YouTube has since evolved the approach to chapter markers: You can divide your video into named sections that your viewers can jump to directly. This is useful if someone is particularly interested in a certain question or if a section isn't relevant for them at that moment.
You can simply add these chapter markers as a list in your description. It's important that you start with 00:00 and have at least three time stamps.
Share your own videos!
Don't wait for YouTube to bring you your new viewers. Share your videos through your own channels: social media profiles, newsletters and your website, blog or magazine.
This is also part of YouTube SEO. If you yourself provide an initial boost in attention, then YouTube's algorithm will notice this positively. Videos that bring users to the site get a bonus in the ranking. They're also recommended more often on the homepage. Videos being embedded on other sites is also helpful.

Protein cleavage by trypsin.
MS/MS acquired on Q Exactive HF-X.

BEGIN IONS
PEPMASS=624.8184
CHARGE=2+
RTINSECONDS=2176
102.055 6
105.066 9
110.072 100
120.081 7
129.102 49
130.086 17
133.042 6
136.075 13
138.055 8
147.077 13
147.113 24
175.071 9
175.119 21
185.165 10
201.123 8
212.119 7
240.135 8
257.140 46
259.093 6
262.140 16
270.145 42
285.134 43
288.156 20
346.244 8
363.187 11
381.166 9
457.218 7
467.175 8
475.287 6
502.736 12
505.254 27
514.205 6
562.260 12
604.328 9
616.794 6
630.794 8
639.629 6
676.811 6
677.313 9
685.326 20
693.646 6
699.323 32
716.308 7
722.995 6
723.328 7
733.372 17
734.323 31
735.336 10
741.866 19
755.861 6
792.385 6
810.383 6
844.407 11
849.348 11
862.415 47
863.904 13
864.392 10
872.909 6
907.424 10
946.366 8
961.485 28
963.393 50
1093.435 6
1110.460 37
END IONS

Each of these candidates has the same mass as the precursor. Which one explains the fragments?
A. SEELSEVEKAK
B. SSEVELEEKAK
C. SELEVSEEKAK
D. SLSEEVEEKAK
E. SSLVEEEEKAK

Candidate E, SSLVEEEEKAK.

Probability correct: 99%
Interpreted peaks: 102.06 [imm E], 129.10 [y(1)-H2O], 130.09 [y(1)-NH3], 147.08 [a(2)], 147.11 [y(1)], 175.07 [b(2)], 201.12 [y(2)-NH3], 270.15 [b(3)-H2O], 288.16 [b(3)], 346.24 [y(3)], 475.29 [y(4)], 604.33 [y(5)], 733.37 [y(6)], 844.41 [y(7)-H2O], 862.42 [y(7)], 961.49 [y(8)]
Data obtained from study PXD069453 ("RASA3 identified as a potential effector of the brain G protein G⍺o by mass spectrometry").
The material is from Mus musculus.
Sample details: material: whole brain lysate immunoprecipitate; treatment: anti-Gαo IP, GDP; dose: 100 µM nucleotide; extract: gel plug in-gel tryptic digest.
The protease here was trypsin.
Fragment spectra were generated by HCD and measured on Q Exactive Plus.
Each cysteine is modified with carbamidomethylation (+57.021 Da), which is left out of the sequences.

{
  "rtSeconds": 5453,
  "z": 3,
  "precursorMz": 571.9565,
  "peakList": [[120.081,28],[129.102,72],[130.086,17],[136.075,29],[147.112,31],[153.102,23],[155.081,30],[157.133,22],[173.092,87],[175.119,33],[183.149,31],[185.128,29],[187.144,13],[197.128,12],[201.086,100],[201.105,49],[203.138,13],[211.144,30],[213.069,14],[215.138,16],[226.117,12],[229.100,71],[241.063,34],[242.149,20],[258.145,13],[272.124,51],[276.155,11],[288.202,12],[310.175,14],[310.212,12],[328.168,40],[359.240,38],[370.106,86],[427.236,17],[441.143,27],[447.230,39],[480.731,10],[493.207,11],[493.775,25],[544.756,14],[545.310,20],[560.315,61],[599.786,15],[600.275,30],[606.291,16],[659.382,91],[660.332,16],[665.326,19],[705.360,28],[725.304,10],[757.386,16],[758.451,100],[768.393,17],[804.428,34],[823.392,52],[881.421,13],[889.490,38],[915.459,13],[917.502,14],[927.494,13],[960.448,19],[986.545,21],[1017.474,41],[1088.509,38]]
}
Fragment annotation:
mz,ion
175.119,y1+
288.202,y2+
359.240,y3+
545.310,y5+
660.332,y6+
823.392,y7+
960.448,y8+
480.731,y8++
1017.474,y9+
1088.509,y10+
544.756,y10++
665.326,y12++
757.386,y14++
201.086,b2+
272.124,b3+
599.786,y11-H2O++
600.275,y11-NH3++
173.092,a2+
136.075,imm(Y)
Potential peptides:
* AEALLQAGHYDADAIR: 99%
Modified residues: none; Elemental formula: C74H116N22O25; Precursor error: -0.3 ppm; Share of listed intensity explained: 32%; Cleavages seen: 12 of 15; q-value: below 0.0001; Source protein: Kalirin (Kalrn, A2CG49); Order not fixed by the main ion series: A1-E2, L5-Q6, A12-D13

Long-term success through channel optimization
Having to collect viewers anew with every video is tedious. Your goal should therefore also be to increase the number of subscribers. To do this, you need to pay attention to two things:
- Your channel needs a clear theme: it should be clear who it is for and what this group of people will gain from subscribing to your videos. You can show this through your cover image, playlists of existing videos and or a welcome video ("channel trailer") which you can fix at the top of the page.
- Publish new videos as regularly as possible: this doesn't have to be daily by any stretch of the imagination, not even weekly. But it's good if your approach gives you the feeling, "hey, it's worth sticking at this".